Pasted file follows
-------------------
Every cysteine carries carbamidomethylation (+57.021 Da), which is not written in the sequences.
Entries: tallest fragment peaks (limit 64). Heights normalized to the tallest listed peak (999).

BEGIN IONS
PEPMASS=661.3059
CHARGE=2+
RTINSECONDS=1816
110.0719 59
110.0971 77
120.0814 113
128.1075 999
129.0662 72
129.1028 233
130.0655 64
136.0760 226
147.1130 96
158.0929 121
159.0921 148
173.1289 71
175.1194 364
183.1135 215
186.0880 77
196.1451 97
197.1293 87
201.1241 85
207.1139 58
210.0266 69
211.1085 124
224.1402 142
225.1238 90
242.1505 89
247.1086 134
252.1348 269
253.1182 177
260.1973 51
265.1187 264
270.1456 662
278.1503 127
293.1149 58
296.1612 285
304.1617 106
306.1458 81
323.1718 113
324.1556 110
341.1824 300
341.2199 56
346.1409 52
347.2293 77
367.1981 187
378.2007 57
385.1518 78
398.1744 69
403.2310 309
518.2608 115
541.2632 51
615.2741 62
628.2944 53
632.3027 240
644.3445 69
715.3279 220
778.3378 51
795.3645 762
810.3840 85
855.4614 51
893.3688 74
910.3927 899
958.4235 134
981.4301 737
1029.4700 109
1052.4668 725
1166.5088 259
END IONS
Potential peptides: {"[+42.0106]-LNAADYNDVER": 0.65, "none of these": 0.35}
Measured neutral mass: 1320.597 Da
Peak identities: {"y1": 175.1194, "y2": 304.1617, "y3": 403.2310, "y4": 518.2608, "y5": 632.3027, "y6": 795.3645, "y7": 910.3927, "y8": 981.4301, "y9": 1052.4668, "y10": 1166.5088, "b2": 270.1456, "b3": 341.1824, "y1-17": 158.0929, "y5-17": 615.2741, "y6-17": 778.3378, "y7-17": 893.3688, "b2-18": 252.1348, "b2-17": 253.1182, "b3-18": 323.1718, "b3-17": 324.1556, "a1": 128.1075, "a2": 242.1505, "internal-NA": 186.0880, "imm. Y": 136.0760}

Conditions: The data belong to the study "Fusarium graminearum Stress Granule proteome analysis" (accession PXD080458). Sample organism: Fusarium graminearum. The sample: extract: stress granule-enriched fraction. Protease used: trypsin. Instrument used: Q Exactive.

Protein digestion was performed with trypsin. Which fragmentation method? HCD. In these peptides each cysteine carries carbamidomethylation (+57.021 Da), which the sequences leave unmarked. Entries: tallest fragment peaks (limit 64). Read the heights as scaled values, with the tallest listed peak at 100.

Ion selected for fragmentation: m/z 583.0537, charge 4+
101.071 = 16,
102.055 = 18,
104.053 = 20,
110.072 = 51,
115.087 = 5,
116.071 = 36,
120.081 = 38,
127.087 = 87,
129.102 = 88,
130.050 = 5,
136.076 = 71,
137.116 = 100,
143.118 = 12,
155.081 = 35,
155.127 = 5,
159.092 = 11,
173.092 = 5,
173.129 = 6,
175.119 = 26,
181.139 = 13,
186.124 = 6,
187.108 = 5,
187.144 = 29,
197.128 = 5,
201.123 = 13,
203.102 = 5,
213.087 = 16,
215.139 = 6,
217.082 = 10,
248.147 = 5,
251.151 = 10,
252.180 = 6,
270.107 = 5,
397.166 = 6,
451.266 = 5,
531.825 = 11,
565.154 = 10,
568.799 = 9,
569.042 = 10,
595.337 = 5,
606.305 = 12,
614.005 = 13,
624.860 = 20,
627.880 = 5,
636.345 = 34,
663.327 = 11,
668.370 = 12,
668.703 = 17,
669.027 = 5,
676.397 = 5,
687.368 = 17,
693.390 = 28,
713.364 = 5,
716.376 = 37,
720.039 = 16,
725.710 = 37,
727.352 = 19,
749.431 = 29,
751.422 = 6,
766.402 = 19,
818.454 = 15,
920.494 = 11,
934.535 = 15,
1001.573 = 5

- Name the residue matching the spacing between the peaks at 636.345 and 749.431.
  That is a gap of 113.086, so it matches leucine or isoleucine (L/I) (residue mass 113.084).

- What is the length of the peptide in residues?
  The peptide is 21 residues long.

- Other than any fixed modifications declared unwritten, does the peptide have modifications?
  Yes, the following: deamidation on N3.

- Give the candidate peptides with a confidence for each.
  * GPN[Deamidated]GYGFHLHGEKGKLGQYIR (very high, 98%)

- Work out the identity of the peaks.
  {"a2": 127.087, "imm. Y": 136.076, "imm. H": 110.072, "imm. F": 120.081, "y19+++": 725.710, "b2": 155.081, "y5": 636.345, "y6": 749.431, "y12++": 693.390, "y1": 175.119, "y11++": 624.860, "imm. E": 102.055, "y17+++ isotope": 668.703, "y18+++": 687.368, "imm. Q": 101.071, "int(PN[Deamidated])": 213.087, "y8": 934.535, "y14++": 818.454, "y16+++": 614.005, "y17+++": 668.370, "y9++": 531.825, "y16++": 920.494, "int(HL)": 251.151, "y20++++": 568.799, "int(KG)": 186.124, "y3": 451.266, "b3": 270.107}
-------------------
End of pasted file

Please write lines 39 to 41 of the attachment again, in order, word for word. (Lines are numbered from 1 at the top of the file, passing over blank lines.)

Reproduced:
296.1612 285
304.1617 106
306.1458 81